Wednesday, June 13, 2012

Fukkatsu! The Renaissance of Twelve Older Anime That Deserve License Rescues Part 2

First off, a great big thanks to everyone who read Part 1 of this license rescue list. Within 24 hours of it being posted it became the fourth-most-read post on this entire blog, easily beating the record previously held by the Violence Jack: Evil Town review. Coming off of a fun AnimeNEXT it was definitely a cool thing to see happen. Anyway, let's get right into Part 2 of this renaissance!

The things Carl Macek & Harmony Gold did with anime back in the late-80s & early-90s can never be understated, but at the same time Macross isn't the only title that they have made tricky to get uncut. Windaria is generally considered one of the true classics of the 80s, though it is a little under-appreciated for one main reason: Harmony Gold's release of the movie was so altered that we never got the actual movie the way it was meant to be seen. You see, Windaria is apparently a depressing movie... Not in a bad way, but rather the movie is meant to bring you down due to the story it tells, which involves two kingdoms battling each other in a highly-destructive war with a love story also being added in.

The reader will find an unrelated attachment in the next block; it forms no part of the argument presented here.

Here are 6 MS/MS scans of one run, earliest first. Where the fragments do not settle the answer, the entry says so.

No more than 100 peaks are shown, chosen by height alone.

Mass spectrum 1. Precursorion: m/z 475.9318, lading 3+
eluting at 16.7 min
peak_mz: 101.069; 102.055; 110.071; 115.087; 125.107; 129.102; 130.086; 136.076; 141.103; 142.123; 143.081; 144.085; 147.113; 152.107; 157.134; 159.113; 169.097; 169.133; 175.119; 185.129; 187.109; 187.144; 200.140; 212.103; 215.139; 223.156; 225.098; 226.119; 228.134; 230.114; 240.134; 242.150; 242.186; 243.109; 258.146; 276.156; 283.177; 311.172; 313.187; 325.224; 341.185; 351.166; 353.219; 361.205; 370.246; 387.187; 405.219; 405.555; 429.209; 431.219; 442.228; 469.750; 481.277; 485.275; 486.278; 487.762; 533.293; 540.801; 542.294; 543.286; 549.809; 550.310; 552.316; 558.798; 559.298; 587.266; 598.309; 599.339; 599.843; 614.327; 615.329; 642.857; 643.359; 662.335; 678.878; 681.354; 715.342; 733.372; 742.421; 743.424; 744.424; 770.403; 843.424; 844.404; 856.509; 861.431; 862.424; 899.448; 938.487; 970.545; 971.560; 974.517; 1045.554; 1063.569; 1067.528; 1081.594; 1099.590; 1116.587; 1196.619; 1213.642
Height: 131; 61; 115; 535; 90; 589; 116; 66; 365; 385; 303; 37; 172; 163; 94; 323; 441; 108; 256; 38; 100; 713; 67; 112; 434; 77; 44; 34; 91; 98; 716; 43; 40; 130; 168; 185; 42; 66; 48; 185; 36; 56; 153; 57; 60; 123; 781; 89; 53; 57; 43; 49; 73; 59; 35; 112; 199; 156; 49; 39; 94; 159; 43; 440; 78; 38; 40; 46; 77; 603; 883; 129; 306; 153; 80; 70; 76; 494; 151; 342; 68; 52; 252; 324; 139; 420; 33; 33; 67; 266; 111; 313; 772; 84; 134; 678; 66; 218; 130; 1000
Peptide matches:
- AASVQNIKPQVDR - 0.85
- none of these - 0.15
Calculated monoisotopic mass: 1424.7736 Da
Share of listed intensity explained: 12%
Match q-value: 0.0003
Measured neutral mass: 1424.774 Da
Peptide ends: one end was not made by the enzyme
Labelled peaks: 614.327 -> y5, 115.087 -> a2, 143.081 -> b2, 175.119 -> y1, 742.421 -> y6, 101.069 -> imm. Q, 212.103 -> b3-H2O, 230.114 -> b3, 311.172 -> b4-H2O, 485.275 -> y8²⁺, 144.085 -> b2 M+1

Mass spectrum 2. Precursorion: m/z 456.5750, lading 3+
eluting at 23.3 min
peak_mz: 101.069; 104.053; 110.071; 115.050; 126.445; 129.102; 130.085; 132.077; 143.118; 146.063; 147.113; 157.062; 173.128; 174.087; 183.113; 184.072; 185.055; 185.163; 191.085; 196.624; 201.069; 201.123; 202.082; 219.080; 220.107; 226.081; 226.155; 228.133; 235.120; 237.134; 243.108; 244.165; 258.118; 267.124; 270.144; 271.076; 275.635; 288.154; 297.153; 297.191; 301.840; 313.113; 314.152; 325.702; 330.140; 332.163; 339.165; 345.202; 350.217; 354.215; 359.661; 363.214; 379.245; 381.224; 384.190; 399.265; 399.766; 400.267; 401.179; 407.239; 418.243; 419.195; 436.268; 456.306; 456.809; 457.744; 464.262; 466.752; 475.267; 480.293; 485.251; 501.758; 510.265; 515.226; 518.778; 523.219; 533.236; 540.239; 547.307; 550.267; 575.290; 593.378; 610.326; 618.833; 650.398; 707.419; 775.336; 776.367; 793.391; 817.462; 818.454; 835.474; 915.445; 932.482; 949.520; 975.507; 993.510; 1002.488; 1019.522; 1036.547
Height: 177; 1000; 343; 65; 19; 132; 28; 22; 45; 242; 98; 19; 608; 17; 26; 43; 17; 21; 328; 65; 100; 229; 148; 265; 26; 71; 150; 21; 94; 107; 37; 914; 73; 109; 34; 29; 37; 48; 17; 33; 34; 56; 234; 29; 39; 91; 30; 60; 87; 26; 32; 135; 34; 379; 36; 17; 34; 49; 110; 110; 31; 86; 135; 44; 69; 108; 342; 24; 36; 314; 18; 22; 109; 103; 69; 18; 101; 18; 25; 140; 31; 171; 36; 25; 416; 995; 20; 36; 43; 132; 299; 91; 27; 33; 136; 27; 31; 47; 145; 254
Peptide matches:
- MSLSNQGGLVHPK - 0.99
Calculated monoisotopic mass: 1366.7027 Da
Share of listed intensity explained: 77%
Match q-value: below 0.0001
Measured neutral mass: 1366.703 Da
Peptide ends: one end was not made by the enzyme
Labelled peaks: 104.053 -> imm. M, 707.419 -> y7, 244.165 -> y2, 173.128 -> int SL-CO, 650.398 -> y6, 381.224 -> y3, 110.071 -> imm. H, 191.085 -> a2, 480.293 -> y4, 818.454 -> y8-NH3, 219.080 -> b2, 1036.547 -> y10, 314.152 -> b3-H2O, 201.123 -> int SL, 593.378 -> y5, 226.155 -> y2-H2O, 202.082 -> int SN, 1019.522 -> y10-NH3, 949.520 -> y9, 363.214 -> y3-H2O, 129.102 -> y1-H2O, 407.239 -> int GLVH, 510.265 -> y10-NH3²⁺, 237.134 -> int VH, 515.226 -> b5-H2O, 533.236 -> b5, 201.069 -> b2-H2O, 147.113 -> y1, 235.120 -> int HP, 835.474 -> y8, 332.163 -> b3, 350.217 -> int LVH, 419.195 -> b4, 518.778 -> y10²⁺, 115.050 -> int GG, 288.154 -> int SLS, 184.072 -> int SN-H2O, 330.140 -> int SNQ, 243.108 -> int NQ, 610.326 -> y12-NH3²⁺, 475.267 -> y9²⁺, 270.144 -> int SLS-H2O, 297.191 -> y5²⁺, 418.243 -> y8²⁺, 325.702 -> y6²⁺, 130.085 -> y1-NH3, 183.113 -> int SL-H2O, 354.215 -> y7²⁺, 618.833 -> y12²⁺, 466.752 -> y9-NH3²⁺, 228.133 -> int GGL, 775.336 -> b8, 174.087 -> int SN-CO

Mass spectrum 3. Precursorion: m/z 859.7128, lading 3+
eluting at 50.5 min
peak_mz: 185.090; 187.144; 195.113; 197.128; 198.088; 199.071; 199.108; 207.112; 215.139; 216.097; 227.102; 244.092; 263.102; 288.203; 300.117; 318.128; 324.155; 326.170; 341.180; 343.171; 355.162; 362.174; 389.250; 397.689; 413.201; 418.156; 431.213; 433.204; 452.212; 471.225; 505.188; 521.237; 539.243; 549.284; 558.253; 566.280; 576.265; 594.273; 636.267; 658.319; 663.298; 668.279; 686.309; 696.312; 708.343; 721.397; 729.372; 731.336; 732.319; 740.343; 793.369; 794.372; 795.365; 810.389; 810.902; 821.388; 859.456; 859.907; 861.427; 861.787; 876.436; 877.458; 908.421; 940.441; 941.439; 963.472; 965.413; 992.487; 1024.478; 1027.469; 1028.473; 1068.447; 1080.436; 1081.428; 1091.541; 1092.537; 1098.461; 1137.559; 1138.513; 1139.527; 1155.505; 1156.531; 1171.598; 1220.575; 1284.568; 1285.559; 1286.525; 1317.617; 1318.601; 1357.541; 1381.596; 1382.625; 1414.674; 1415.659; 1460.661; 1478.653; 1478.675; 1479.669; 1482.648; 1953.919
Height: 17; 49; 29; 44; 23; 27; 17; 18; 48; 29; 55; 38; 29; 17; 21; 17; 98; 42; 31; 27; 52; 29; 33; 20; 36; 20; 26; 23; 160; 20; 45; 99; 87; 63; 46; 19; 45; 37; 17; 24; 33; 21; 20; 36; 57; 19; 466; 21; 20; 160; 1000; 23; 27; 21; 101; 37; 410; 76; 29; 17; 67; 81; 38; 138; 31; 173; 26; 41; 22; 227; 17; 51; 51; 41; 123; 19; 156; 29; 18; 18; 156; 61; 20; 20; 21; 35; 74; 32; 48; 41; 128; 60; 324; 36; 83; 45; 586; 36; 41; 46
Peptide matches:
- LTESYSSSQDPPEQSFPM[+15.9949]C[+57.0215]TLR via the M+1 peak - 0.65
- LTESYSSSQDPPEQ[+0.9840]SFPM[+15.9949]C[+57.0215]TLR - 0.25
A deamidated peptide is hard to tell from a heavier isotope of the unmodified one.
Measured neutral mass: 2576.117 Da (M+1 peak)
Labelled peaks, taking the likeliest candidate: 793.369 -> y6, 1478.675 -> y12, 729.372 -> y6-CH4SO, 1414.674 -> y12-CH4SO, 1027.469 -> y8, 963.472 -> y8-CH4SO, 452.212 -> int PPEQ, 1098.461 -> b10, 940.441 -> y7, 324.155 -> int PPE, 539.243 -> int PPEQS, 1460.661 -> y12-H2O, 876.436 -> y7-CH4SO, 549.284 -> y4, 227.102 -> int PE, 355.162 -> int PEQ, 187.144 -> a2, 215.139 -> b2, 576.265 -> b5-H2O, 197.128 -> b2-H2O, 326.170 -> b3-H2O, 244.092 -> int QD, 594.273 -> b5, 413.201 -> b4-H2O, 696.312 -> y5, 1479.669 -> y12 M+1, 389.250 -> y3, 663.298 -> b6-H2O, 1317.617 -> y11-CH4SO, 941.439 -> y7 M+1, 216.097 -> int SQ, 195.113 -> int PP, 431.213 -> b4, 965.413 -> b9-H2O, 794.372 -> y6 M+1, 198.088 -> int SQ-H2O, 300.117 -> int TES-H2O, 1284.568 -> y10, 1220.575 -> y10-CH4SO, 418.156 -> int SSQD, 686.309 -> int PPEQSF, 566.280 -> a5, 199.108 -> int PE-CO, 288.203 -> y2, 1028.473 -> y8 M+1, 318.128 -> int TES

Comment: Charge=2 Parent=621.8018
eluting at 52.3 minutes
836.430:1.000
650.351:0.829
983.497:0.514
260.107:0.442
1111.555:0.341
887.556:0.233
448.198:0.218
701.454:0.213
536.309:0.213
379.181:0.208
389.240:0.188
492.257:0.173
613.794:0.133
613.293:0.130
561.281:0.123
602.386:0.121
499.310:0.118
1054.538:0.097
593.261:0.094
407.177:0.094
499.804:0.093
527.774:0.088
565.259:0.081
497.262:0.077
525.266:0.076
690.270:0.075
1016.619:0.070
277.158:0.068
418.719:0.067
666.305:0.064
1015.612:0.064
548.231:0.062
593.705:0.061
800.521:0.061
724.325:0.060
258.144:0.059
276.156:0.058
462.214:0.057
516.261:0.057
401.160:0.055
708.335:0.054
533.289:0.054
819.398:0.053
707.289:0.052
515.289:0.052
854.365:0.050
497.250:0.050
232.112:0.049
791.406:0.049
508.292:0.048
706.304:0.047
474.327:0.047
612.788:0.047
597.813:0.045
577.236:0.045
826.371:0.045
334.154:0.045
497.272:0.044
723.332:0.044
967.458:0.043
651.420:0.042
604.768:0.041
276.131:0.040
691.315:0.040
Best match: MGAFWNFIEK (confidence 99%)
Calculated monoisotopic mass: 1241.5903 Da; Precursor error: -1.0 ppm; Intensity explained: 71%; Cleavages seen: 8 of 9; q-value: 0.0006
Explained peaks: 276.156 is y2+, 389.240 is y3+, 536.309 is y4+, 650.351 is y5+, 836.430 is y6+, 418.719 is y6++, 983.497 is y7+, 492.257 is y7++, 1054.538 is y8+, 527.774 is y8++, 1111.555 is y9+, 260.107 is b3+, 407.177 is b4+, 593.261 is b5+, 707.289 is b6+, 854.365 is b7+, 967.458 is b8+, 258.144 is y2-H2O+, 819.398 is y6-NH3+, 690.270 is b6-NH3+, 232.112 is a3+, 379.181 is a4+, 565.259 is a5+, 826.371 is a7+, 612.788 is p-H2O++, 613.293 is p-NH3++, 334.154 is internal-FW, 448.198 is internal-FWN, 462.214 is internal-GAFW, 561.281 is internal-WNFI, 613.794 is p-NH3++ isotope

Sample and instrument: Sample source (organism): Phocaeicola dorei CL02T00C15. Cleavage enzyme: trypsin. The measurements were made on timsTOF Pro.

Harmony Gold, though, felt that Windaria was too sad, so they removed roughly seven minutes of violence & nudity and tried altering to plot as much as they could so that the story would be happier. From what I can tell, most fans feel that HG just couldn't make a sad story that much happier, and a sub-par dub certainly didn't help. But that's all we got over here, even in 2004 when ADV released the movie under the title Once Upon a Time. Windaria, in its original form, just might remain a fansub-exclusive thing, and even trying to do a dual-audio release would be tricky, simply because of the edits made for the dub. ADV's DVD release isn't exactly too expensive to buy, but its just not an ideal release, especially if you want the movie the way its meant to be seen.